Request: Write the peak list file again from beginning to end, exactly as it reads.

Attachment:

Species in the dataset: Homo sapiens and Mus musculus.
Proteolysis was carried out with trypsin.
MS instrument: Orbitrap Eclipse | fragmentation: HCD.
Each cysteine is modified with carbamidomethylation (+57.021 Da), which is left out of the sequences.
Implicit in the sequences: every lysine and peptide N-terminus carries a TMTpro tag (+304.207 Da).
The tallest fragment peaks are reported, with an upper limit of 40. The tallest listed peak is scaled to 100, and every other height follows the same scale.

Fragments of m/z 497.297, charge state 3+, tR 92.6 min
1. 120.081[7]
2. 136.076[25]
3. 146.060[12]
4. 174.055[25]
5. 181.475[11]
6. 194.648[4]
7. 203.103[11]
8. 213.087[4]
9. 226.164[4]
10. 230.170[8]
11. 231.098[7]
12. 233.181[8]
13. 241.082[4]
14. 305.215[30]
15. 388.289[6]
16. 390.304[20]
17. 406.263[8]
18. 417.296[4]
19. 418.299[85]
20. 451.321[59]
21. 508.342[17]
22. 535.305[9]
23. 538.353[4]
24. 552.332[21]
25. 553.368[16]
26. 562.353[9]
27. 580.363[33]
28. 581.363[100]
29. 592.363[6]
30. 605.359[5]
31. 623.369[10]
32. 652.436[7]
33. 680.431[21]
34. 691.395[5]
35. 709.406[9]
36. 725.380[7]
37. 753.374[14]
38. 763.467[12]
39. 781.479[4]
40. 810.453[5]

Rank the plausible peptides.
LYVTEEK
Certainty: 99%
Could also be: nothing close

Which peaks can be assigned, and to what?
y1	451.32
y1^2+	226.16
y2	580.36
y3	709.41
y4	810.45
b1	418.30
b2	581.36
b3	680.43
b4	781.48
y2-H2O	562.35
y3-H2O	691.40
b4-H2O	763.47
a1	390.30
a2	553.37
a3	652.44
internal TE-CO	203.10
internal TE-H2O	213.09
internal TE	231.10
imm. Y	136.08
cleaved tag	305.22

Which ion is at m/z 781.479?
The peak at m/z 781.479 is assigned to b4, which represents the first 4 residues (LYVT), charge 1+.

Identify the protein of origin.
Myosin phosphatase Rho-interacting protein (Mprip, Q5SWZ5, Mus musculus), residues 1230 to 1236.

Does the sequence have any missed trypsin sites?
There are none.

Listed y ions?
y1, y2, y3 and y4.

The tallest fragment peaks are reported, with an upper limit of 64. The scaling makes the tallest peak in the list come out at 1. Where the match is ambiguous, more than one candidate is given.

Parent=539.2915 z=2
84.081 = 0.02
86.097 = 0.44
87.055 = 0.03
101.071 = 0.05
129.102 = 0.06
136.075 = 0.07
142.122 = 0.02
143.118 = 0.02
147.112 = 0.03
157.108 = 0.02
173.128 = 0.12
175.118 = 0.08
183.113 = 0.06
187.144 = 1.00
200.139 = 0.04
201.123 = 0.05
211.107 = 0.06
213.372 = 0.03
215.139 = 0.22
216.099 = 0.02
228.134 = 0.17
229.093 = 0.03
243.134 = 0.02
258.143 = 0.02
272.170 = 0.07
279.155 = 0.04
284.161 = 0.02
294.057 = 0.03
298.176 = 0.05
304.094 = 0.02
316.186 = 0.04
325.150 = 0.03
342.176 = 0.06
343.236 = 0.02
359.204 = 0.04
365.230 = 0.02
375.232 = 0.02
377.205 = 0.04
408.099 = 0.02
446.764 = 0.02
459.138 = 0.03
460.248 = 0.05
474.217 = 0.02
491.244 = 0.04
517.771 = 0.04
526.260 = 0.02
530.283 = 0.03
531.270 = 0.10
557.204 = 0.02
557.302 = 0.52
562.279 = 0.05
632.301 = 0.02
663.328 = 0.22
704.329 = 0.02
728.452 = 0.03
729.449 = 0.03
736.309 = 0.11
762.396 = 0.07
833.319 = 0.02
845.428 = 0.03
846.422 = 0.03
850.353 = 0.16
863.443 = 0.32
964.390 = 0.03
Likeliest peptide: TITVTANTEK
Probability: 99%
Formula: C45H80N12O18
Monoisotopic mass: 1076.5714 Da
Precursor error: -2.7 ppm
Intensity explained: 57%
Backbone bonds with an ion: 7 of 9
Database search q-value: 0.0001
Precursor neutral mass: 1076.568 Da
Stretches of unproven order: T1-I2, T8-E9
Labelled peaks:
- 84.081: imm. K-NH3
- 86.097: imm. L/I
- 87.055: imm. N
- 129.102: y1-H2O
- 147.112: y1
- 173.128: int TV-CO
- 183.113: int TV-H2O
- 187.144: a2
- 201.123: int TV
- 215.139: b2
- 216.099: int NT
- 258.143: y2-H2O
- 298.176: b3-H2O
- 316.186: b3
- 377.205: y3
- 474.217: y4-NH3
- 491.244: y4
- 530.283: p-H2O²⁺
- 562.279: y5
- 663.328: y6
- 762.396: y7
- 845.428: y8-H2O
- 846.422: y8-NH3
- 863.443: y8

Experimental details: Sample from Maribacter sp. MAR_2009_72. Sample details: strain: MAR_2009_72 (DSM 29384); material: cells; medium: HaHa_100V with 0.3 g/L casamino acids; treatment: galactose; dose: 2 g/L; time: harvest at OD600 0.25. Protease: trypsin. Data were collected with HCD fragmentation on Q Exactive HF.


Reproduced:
Species in the dataset: Homo sapiens and Mus musculus.
Proteolysis was carried out with trypsin.
MS instrument: Orbitrap Eclipse | fragmentation: HCD.
Each cysteine is modified with carbamidomethylation (+57.021 Da), which is left out of the sequences.
Implicit in the sequences: every lysine and peptide N-terminus carries a TMTpro tag (+304.207 Da).
The tallest fragment peaks are reported, with an upper limit of 40. The tallest listed peak is scaled to 100, and every other height follows the same scale.

Fragments of m/z 497.297, charge state 3+, tR 92.6 min
1. 120.081[7]
2. 136.076[25]
3. 146.060[12]
4. 174.055[25]
5. 181.475[11]
6. 194.648[4]
7. 203.103[11]
8. 213.087[4]
9. 226.164[4]
10. 230.170[8]
11. 231.098[7]
12. 233.181[8]
13. 241.082[4]
14. 305.215[30]
15. 388.289[6]
16. 390.304[20]
17. 406.263[8]
18. 417.296[4]
19. 418.299[85]
20. 451.321[59]
21. 508.342[17]
22. 535.305[9]
23. 538.353[4]
24. 552.332[21]
25. 553.368[16]
26. 562.353[9]
27. 580.363[33]
28. 581.363[100]
29. 592.363[6]
30. 605.359[5]
31. 623.369[10]
32. 652.436[7]
33. 680.431[21]
34. 691.395[5]
35. 709.406[9]
36. 725.380[7]
37. 753.374[14]
38. 763.467[12]
39. 781.479[4]
40. 810.453[5]

Rank the plausible peptides.
LYVTEEK
Certainty: 99%
Could also be: nothing close

Which peaks can be assigned, and to what?
y1	451.32
y1^2+	226.16
y2	580.36
y3	709.41
y4	810.45
b1	418.30
b2	581.36
b3	680.43
b4	781.48
y2-H2O	562.35
y3-H2O	691.40
b4-H2O	763.47
a1	390.30
a2	553.37
a3	652.44
internal TE-CO	203.10
internal TE-H2O	213.09
internal TE	231.10
imm. Y	136.08
cleaved tag	305.22

Which ion is at m/z 781.479?
The peak at m/z 781.479 is assigned to b4, which represents the first 4 residues (LYVT), charge 1+.

Identify the protein of origin.
Myosin phosphatase Rho-interacting protein (Mprip, Q5SWZ5, Mus musculus), residues 1230 to 1236.

Does the sequence have any missed trypsin sites?
There are none.

Listed y ions?
y1, y2, y3 and y4.

The tallest fragment peaks are reported, with an upper limit of 64. The scaling makes the tallest peak in the list come out at 1. Where the match is ambiguous, more than one candidate is given.

Parent=539.2915 z=2
84.081 = 0.02
86.097 = 0.44
87.055 = 0.03
101.071 = 0.05
129.102 = 0.06
136.075 = 0.07
142.122 = 0.02
143.118 = 0.02
147.112 = 0.03
157.108 = 0.02
173.128 = 0.12
175.118 = 0.08
183.113 = 0.06
187.144 = 1.00
200.139 = 0.04
201.123 = 0.05
211.107 = 0.06
213.372 = 0.03
215.139 = 0.22
216.099 = 0.02
228.134 = 0.17
229.093 = 0.03
243.134 = 0.02
258.143 = 0.02
272.170 = 0.07
279.155 = 0.04
284.161 = 0.02
294.057 = 0.03
298.176 = 0.05
304.094 = 0.02
316.186 = 0.04
325.150 = 0.03
342.176 = 0.06
343.236 = 0.02
359.204 = 0.04
365.230 = 0.02
375.232 = 0.02
377.205 = 0.04
408.099 = 0.02
446.764 = 0.02
459.138 = 0.03
460.248 = 0.05
474.217 = 0.02
491.244 = 0.04
517.771 = 0.04
526.260 = 0.02
530.283 = 0.03
531.270 = 0.10
557.204 = 0.02
557.302 = 0.52
562.279 = 0.05
632.301 = 0.02
663.328 = 0.22
704.329 = 0.02
728.452 = 0.03
729.449 = 0.03
736.309 = 0.11
762.396 = 0.07
833.319 = 0.02
845.428 = 0.03
846.422 = 0.03
850.353 = 0.16
863.443 = 0.32
964.390 = 0.03
Likeliest peptide: TITVTANTEK
Probability: 99%
Formula: C45H80N12O18
Monoisotopic mass: 1076.5714 Da
Precursor error: -2.7 ppm
Intensity explained: 57%
Backbone bonds with an ion: 7 of 9
Database search q-value: 0.0001
Precursor neutral mass: 1076.568 Da
Stretches of unproven order: T1-I2, T8-E9
Labelled peaks:
- 84.081: imm. K-NH3
- 86.097: imm. L/I
- 87.055: imm. N
- 129.102: y1-H2O
- 147.112: y1
- 173.128: int TV-CO
- 183.113: int TV-H2O
- 187.144: a2
- 201.123: int TV
- 215.139: b2
- 216.099: int NT
- 258.143: y2-H2O
- 298.176: b3-H2O
- 316.186: b3
- 377.205: y3
- 474.217: y4-NH3
- 491.244: y4
- 530.283: p-H2O²⁺
- 562.279: y5
- 663.328: y6
- 762.396: y7
- 845.428: y8-H2O
- 846.422: y8-NH3
- 863.443: y8

Experimental details: Sample from Maribacter sp. MAR_2009_72. Sample details: strain: MAR_2009_72 (DSM 29384); material: cells; medium: HaHa_100V with 0.3 g/L casamino acids; treatment: galactose; dose: 2 g/L; time: harvest at OD600 0.25. Protease: trypsin. Data were collected with HCD fragmentation on Q Exactive HF.